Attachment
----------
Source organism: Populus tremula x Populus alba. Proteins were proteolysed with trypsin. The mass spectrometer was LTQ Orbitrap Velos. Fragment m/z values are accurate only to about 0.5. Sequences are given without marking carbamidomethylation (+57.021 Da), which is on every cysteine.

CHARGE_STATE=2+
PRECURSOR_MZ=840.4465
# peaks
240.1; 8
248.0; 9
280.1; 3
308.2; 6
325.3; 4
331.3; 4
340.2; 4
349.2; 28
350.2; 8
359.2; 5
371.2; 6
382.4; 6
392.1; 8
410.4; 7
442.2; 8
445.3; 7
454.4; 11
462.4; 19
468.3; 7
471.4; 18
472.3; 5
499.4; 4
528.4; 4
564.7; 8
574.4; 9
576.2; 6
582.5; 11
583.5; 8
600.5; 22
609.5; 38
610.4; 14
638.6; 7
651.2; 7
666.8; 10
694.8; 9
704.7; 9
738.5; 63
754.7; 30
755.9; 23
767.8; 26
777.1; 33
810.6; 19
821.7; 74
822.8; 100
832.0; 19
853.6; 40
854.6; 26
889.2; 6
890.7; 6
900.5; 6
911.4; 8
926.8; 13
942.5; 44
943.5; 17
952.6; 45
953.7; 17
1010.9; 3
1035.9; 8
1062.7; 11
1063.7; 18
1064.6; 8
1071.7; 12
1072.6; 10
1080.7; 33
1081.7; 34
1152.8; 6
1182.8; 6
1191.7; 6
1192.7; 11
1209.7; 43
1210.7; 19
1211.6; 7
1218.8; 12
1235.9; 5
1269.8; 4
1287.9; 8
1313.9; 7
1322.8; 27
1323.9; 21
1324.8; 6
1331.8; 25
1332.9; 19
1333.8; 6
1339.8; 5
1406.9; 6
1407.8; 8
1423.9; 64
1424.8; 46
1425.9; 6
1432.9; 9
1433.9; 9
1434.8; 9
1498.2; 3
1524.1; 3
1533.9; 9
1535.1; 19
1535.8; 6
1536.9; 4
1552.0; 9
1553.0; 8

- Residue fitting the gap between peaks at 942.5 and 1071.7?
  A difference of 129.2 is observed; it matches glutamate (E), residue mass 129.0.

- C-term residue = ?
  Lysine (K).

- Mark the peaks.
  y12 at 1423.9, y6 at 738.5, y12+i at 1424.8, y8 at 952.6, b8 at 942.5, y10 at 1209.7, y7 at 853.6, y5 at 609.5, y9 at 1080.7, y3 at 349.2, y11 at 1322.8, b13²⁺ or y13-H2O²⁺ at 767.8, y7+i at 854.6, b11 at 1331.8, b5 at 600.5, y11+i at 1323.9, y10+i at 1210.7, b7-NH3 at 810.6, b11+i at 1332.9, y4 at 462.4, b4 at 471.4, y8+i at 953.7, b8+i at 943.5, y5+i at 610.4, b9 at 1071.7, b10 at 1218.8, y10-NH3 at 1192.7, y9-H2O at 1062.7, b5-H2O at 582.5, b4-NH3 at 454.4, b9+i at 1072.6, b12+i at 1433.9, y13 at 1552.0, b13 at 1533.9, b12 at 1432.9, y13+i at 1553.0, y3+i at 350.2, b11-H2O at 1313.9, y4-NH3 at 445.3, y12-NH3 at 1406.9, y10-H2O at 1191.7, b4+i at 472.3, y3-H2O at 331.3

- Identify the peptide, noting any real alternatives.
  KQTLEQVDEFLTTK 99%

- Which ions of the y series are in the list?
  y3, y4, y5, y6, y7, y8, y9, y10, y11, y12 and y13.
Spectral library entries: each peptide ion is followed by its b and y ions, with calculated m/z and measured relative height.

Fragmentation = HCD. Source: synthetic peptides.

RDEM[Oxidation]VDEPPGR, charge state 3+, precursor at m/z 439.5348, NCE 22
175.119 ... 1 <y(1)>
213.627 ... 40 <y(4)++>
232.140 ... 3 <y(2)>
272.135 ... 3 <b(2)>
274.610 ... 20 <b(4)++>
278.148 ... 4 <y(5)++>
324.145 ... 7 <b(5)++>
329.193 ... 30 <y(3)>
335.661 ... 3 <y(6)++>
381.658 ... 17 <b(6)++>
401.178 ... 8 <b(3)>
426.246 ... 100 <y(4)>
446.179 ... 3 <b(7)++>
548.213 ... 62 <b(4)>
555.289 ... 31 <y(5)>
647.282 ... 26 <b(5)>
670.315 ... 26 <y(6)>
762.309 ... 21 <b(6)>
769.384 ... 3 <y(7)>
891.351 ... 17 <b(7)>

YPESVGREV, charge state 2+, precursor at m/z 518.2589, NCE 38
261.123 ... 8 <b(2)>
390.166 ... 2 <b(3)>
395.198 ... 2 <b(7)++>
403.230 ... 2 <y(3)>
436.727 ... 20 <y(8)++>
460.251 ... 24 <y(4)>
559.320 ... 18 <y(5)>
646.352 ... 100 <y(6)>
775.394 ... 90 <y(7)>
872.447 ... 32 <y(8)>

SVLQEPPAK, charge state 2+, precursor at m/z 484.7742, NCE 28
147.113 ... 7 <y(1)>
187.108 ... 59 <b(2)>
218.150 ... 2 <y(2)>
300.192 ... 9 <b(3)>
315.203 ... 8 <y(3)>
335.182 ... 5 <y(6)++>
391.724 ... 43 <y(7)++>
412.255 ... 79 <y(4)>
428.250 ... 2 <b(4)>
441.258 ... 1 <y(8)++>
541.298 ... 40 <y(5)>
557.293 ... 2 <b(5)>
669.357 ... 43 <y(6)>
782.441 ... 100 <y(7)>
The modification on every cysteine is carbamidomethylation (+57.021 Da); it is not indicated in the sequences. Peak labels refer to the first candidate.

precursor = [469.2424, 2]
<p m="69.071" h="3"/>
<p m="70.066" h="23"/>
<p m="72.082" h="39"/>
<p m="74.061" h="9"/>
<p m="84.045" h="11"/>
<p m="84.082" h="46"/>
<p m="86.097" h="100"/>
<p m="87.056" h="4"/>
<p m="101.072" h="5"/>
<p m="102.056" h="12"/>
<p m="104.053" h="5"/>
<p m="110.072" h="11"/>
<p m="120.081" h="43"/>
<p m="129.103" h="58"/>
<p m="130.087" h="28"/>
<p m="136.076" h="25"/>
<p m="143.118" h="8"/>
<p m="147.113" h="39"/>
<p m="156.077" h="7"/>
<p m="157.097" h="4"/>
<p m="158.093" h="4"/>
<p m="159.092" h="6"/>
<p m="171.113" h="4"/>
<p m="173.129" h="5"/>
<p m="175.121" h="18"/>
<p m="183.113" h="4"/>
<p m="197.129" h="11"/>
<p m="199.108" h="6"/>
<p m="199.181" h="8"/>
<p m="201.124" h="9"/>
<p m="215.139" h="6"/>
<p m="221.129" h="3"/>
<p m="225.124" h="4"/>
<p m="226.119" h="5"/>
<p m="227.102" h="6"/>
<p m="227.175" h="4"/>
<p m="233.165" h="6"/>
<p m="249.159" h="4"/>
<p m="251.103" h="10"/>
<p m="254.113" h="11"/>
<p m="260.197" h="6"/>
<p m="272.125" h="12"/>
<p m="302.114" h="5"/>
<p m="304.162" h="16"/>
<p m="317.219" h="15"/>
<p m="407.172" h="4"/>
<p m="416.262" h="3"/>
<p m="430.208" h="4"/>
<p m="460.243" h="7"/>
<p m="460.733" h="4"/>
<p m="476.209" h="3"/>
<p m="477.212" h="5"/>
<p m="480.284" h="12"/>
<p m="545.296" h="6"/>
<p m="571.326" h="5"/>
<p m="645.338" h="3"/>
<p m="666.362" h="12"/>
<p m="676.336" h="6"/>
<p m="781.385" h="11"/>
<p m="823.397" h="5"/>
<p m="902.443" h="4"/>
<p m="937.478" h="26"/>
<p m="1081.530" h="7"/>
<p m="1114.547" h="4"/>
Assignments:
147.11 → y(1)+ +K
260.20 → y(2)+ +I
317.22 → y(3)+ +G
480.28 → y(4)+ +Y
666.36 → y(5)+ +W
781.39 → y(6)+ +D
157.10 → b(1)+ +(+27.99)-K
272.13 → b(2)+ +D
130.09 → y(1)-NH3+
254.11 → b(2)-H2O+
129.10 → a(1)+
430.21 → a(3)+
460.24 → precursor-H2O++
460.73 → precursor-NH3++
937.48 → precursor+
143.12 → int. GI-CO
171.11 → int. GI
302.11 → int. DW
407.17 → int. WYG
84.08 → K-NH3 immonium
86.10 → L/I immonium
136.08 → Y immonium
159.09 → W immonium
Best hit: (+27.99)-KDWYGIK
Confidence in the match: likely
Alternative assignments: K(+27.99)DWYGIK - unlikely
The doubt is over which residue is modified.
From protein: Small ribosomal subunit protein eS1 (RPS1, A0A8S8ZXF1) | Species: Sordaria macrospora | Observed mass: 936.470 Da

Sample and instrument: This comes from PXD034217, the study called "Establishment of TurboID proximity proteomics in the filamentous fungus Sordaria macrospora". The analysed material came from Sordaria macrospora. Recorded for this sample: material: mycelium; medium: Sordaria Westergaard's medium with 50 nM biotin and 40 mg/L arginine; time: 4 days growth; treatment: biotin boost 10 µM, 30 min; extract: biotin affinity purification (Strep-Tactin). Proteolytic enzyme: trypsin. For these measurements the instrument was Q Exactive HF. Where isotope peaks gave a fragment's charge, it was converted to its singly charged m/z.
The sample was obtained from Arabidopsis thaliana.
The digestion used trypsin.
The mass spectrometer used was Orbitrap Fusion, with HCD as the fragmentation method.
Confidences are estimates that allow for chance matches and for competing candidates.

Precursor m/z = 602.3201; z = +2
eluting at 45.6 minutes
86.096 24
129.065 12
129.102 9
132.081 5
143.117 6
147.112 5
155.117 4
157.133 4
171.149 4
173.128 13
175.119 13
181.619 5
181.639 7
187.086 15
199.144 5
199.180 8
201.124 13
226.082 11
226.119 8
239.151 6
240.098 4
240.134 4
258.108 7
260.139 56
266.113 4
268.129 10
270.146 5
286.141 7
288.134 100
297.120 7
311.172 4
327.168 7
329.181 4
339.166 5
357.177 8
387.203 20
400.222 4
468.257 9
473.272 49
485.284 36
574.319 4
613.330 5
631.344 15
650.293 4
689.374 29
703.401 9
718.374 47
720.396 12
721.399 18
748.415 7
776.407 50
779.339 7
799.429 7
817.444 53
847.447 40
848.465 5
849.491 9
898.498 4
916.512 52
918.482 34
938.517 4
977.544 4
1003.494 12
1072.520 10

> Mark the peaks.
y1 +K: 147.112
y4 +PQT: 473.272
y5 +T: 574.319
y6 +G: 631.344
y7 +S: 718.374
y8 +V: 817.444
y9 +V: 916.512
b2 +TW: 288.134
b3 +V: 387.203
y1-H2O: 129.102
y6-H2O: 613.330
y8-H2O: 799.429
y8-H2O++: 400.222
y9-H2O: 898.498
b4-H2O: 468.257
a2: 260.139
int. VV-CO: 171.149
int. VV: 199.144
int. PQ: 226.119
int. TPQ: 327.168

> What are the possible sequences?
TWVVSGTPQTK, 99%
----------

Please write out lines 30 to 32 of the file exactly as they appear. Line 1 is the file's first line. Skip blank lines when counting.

576.2; 6
582.5; 11
583.5; 8